Don’t forget about your pack animals. This is not the time to borrow your friends out of shape broodmare to haul your gear. Carrying dead weight is much harder than carrying a rider. Because we didn't always have enough riders to exercise the pack animals too, we would drape old tires from the pack saddle for weight and bring them along on our workouts.
If you are camping with your horse in a camp ground with your truck and trailer, you’ll be feeding your horse the same feed you give them at home. If you are packing into the mountains, you will not have that luxury.
Mules and horses can only carry so much weight. Most packers do not have the ability to pack in feed for their animals beyond grain rations. This leaves the animals to forage for grass in the mountains; about 2 hours of grazing in the morning and 2 hours in the evening. That’s 4 hours of green grass! If your horse is not ready for this feed….you could be facing colic or laminitis or both.
If your horses are already on open pasture you’re ahead of the game. If your horse is not, you've got some work to do before your ready to go camping with your horse. Take your horse out and let them graze on green grass every day until you have them built up to at least an hour a day…two is better. Start out only letting them graze 10-15 minutes on green grass. Do this for 4-5 days and then increase the time by 10-15 minutes every few days.
If you have never staked your horse out before, this is a good time to start teaching them to behave on a long line tied to the ground. With practice horses will learn how to keep themselves from getting tangled in the rope. Stay close with your horse and watch them carefully. Give them the opportunity to figure out how to untangle themselves while you stay at the ready to help them out when needed. You don't want your horse to get a rope burn on a fetlock just before a big trip.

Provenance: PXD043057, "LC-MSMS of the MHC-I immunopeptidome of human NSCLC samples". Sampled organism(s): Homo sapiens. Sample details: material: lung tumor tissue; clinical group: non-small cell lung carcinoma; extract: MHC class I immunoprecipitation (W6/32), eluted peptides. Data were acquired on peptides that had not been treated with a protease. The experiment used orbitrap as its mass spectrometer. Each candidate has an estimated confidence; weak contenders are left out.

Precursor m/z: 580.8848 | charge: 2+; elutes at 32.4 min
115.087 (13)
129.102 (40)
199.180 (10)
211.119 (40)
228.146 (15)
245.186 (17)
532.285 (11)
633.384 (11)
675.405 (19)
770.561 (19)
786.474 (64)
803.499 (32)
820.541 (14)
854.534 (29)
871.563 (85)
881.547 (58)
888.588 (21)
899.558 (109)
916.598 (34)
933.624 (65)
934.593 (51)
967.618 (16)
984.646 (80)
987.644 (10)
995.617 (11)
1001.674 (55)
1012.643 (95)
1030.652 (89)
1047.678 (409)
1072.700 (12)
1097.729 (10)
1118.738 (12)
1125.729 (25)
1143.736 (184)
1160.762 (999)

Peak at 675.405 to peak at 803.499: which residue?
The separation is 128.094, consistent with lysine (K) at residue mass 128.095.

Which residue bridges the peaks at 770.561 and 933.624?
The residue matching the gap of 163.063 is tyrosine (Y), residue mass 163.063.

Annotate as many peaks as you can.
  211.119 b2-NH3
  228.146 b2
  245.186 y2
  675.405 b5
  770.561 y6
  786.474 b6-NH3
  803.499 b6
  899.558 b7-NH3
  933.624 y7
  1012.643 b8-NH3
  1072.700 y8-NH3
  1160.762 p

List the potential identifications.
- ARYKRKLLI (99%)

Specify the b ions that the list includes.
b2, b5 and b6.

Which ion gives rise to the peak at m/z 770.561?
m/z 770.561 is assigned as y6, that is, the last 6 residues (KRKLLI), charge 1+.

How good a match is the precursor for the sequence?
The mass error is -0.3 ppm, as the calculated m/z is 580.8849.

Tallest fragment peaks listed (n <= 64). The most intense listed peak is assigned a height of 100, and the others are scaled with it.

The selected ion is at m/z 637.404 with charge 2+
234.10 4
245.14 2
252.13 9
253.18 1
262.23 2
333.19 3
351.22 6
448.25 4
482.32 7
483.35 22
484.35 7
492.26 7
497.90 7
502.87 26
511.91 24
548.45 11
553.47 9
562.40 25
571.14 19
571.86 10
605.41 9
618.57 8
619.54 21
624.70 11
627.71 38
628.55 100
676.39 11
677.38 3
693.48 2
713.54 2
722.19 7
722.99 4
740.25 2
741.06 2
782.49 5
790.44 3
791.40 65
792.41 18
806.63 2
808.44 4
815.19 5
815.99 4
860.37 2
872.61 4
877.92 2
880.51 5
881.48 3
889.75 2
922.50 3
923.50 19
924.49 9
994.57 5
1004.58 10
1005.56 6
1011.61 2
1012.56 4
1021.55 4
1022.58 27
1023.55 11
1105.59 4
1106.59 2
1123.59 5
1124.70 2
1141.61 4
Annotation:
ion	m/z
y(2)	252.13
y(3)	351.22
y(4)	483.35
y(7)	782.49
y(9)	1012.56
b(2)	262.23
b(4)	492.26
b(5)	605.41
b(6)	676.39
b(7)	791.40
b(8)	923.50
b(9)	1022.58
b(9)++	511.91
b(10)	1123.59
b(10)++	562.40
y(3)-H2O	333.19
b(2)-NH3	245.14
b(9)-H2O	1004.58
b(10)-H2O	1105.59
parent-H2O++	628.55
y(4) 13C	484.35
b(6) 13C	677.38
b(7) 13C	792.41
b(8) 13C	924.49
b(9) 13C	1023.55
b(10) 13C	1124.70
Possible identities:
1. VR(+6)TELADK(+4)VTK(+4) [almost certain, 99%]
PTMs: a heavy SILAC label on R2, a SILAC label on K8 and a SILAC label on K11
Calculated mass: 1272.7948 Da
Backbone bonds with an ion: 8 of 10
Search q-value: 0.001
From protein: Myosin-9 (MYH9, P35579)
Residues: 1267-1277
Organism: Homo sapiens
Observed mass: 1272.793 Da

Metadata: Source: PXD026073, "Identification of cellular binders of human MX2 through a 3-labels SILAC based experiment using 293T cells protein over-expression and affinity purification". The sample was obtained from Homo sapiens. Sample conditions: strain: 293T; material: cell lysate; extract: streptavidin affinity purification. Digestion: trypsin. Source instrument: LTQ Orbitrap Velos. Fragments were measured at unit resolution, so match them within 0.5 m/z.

You can go camping with your horses without teaching them to be staked out……Our friend Daryl never staked his mules. He would tie a bell around their necks and turn them loose. That worked out well for him most of the time….but there were a few times we had to saddle our animals and go get his mules, who were well on their way to heading back to the truck. It’s a good thing somebody had their horses tied down!
Most times the horses get down to the serious business of grazing. But once their bellies are full they start getting playful, curious and full of wanderlust. Some people have success using hobbles. I did not. It took my mare all of 3 minutes to learn how to run at speed in hobbles. My friend Jarl uses a small battery powered electric fence. Which is great if you have the space to bring it. If nothing else, you can always grab a good book and a lead rope and just hang out with your critter while they graze.
You may find it difficult to prepare your horse for green grass if you haven’t time or any access to grass. But it is so important. If you absolutely can’t get your horse ready for green grass you can still go pack camping with your horse. You'll just have to make arrangements to pack feed in. Something like alfalfa pellets or cubes.
Camping with your horse is so fun when you’re prepared. It’s not fun when you are stressed over your horse’s condition. As my Dad would always say, "be safe out there!"